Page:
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    Hike to Bernkastel-Kues Part 1

    by Husker_Jeff Written Jun 28, 2008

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    Before our visit, we had planned to walk from Traben-Trarbach to Bernkastel-Kues. Nicole's ancestors can be traced back to the village of Thanisch, and a single survivor of the small village (affected by the plague) hiked over the same hill towards Graach and Bernkastel-Kues.

    The path starts on the Trarbach side towards Bad-Wildstein. We looked for the sign "Berncastelerweg" and began our journey. The signs said it was about 6 km. The first part of the hike was obviously up the hill. There were plenty of place to stop and rest along the way. Follow route T6 until you reach the top of the hill, then see Part 2.

    Beginning of the trail Starting up the path View from the hiking trail An old milestone along the trail Finally, the top of the hill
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    Middle Mosel Museum

    by Husker_Jeff Updated Jun 28, 2008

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    This was a very interesting museum and we are glad we visited. The first part of the tour covers the Roman and Franconian eras, then guides you through the rooms of the house as they would have appeared hundreds of years ago. Other rooms cover the local wine industry and items from rural living in and around this area. There is also a poignant memorial to the Jews of Trarbach who were all affected by the holocaust.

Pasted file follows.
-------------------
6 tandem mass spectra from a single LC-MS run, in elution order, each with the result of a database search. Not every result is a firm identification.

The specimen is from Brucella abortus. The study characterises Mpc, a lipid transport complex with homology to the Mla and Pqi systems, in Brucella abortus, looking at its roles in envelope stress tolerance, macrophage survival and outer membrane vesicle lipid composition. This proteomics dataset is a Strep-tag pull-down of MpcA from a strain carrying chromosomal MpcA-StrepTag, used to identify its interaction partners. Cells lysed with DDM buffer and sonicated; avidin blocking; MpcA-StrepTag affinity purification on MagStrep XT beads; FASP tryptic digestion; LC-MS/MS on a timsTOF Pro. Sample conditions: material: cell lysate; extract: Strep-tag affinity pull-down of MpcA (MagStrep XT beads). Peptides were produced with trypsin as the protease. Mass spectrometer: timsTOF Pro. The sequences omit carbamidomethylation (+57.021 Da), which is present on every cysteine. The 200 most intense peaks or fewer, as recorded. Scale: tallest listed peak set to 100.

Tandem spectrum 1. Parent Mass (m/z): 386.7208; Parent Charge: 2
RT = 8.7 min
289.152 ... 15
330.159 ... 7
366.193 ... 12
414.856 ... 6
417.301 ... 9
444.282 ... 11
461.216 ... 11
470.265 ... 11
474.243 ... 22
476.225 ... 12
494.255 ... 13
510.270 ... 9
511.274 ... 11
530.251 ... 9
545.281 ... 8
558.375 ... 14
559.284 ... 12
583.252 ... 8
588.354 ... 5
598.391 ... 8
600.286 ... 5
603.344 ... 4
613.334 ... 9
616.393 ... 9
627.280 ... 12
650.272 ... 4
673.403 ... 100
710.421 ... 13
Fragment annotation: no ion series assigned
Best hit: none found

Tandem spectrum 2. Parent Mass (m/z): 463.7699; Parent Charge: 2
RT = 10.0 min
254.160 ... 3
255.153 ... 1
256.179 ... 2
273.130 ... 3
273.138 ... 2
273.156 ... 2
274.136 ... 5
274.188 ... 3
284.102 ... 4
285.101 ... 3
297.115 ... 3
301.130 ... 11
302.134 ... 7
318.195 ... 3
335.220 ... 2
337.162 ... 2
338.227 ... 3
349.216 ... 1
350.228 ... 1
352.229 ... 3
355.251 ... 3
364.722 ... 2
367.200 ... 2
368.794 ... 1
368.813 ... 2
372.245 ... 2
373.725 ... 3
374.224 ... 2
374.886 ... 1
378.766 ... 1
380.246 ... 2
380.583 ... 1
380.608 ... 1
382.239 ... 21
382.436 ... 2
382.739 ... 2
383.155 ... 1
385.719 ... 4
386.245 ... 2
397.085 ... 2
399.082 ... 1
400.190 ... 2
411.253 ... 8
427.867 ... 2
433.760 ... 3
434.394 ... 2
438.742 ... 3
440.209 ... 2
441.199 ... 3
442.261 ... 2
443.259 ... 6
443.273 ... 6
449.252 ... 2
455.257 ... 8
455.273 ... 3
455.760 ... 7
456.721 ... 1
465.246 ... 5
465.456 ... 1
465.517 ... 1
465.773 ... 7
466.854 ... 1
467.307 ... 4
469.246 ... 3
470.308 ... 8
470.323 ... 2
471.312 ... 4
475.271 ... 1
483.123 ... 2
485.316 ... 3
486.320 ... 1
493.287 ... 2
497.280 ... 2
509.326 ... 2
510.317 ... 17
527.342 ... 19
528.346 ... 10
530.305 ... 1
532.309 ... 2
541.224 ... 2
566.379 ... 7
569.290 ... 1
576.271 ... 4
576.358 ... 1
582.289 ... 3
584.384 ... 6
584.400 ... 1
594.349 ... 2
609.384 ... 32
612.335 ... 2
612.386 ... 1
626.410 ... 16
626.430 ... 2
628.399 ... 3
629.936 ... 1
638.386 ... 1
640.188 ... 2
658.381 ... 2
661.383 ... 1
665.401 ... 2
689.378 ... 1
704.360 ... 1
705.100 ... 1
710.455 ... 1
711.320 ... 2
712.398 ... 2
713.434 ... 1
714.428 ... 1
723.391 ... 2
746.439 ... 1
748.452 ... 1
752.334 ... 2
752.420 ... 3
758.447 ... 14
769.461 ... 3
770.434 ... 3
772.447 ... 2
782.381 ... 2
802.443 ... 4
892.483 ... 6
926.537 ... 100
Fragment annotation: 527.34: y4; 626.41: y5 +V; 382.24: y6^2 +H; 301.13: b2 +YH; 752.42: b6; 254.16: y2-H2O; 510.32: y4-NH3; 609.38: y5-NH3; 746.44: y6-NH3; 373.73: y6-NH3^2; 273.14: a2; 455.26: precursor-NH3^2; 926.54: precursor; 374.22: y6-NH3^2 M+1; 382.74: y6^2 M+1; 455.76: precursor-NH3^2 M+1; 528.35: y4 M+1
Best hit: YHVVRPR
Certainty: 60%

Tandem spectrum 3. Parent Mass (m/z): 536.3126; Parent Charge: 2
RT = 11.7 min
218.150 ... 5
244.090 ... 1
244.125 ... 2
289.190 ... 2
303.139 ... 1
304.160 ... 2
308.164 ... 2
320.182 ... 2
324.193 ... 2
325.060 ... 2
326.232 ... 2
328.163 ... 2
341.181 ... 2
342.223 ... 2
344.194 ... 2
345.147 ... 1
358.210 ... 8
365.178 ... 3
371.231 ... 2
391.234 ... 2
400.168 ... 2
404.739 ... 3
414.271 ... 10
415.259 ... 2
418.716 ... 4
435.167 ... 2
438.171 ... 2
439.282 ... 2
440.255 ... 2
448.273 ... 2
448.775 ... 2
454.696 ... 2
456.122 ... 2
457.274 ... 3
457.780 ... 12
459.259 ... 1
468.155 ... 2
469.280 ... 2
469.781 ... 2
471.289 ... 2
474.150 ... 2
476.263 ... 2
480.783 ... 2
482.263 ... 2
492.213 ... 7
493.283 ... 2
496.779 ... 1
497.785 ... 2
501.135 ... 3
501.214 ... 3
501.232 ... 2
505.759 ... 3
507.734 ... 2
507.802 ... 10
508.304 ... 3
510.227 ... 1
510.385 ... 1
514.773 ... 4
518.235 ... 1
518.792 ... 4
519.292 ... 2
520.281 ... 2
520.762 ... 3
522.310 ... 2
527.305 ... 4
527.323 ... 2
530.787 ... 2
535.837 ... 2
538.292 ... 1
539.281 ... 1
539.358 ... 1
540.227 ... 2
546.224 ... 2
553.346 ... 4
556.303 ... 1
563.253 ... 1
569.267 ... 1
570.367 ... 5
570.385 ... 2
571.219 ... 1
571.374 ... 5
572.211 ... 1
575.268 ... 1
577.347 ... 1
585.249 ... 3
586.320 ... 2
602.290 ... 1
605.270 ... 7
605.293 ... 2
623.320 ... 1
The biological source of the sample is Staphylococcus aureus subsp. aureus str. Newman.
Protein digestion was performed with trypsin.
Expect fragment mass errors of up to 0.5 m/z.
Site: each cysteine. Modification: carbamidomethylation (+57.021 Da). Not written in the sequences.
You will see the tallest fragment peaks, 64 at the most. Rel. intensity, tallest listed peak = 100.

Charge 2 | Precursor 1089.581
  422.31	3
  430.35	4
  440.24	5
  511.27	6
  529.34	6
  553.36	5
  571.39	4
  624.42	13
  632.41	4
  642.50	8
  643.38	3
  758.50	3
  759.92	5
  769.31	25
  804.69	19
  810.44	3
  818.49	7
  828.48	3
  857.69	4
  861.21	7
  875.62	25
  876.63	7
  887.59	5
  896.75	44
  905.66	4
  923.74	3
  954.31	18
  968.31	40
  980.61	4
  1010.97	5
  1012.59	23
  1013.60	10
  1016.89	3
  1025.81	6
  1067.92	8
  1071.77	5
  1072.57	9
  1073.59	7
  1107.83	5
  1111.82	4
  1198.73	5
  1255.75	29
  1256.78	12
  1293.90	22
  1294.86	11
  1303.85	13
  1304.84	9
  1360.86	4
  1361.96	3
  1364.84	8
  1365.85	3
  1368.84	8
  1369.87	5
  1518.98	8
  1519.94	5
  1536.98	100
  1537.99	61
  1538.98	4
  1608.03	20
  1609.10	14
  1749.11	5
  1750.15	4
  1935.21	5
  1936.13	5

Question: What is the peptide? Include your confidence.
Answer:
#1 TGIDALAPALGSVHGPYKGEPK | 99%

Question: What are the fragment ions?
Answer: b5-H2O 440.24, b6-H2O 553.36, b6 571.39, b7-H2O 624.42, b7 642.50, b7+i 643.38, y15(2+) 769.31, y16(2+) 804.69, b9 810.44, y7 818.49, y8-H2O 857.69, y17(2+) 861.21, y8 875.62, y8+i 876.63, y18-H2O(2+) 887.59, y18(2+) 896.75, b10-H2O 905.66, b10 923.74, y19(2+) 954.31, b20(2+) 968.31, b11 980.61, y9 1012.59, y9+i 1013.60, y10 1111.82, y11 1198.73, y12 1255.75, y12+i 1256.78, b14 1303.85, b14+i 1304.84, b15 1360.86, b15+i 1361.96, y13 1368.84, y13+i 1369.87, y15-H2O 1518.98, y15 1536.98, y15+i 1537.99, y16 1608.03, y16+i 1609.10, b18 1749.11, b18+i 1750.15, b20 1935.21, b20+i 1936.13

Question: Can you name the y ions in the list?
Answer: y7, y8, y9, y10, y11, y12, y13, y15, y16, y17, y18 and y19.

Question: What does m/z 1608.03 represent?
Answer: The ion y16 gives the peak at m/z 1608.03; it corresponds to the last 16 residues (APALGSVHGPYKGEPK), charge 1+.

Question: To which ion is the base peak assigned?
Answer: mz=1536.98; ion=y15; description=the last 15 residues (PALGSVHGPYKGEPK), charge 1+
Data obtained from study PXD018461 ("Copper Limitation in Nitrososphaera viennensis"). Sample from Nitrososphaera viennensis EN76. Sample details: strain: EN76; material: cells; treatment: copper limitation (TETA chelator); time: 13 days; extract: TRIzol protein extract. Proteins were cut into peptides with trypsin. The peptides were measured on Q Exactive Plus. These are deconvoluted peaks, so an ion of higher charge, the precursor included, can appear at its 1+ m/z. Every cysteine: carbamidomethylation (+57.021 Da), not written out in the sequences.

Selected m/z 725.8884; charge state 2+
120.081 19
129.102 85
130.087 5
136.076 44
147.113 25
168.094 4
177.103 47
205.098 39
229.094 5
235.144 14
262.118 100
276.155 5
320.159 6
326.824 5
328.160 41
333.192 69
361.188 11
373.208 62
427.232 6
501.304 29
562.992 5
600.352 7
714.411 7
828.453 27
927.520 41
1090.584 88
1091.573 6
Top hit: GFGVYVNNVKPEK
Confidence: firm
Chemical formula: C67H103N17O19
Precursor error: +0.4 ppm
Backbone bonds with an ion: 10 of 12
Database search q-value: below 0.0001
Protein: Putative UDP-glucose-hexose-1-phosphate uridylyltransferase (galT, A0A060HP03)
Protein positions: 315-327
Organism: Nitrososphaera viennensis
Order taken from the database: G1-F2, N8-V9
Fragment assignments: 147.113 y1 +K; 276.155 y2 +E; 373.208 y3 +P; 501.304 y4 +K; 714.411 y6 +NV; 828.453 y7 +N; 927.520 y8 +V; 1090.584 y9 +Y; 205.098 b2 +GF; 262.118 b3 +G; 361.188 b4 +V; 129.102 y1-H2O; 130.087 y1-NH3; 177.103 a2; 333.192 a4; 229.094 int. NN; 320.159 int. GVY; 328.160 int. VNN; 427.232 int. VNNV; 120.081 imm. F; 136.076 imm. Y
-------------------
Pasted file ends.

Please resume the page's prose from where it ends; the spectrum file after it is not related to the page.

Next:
The entry fee is only 2.50 Euros, so it is well worth the visit.

    A room at the museum Another room The kitchen Piano room Bedroom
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    Grevenburg Ruin

    by Husker_Jeff Written Jun 28, 2008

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    Depending on the distance and viewing angle, you may not even notice the old ruin on the hill on the Trarbach side. Later during our trip, we cruised from Bernkastel to Traben-Trarbach, and as we approached T-T, the Grevenburg ruin was barely noticeable, blending into the hillside.